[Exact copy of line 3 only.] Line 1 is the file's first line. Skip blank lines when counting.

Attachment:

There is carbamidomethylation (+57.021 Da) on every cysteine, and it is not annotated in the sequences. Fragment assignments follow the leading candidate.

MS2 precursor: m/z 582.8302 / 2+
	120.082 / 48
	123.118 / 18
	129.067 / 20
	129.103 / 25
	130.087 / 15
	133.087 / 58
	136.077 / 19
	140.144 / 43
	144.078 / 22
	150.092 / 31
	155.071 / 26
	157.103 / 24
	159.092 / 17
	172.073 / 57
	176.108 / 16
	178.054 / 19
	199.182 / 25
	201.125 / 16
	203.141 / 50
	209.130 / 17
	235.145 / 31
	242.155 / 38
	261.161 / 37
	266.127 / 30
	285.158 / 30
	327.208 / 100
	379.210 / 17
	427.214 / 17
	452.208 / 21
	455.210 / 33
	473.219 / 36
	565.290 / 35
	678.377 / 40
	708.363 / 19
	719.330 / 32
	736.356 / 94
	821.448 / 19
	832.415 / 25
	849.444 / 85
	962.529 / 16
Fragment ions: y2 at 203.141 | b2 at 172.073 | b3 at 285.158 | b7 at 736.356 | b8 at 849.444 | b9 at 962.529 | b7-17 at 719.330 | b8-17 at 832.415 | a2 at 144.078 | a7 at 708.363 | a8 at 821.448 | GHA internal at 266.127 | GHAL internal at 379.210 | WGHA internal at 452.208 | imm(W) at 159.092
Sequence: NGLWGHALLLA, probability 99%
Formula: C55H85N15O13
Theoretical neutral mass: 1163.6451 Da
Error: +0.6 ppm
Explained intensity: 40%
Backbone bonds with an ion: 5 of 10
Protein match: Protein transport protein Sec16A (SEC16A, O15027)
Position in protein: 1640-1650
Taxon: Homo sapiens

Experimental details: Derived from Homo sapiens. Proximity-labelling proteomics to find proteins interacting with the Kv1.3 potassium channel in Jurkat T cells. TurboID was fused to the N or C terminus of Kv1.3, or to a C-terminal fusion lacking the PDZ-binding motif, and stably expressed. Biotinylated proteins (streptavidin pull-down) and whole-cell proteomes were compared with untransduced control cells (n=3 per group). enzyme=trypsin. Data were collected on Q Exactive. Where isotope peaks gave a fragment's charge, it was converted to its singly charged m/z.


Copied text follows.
	120.082 / 48